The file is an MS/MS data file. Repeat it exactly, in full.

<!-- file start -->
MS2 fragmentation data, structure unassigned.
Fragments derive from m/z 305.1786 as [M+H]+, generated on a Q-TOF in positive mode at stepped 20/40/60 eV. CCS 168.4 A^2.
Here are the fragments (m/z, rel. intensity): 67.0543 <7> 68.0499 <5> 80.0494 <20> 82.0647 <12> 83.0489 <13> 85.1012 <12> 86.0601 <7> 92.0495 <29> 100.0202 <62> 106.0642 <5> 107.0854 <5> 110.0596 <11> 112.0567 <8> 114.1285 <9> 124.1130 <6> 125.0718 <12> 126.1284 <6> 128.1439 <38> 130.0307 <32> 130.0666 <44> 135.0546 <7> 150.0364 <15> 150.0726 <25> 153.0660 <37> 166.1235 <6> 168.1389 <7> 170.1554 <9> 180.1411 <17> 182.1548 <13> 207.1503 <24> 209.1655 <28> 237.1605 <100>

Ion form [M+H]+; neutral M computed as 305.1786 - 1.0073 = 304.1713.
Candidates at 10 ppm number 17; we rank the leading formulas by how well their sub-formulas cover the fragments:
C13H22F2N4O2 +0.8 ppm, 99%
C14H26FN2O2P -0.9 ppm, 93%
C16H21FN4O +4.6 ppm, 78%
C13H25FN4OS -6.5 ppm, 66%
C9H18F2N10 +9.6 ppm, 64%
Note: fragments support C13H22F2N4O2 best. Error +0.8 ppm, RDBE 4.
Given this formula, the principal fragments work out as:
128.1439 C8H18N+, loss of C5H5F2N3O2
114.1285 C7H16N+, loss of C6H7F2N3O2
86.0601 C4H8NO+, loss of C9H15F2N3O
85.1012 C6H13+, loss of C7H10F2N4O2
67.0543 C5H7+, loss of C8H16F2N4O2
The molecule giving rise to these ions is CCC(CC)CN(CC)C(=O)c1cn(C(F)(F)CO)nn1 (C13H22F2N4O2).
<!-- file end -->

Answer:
MS2 fragmentation data, structure unassigned.
Fragments derive from m/z 305.1786 as [M+H]+, generated on a Q-TOF in positive mode at stepped 20/40/60 eV. CCS 168.4 A^2.
Here are the fragments (m/z, rel. intensity): 67.0543 <7> 68.0499 <5> 80.0494 <20> 82.0647 <12> 83.0489 <13> 85.1012 <12> 86.0601 <7> 92.0495 <29> 100.0202 <62> 106.0642 <5> 107.0854 <5> 110.0596 <11> 112.0567 <8> 114.1285 <9> 124.1130 <6> 125.0718 <12> 126.1284 <6> 128.1439 <38> 130.0307 <32> 130.0666 <44> 135.0546 <7> 150.0364 <15> 150.0726 <25> 153.0660 <37> 166.1235 <6> 168.1389 <7> 170.1554 <9> 180.1411 <17> 182.1548 <13> 207.1503 <24> 209.1655 <28> 237.1605 <100>

Ion form [M+H]+; neutral M computed as 305.1786 - 1.0073 = 304.1713.
Candidates at 10 ppm number 17; we rank the leading formulas by how well their sub-formulas cover the fragments:
C13H22F2N4O2 +0.8 ppm, 99%
C14H26FN2O2P -0.9 ppm, 93%
C16H21FN4O +4.6 ppm, 78%
C13H25FN4OS -6.5 ppm, 66%
C9H18F2N10 +9.6 ppm, 64%
Note: fragments support C13H22F2N4O2 best. Error +0.8 ppm, RDBE 4.
Given this formula, the principal fragments work out as:
128.1439 C8H18N+, loss of C5H5F2N3O2
114.1285 C7H16N+, loss of C6H7F2N3O2
86.0601 C4H8NO+, loss of C9H15F2N3O
85.1012 C6H13+, loss of C7H10F2N4O2
67.0543 C5H7+, loss of C8H16F2N4O2
The molecule giving rise to these ions is CCC(CC)CN(CC)C(=O)c1cn(C(F)(F)CO)nn1 (C13H22F2N4O2).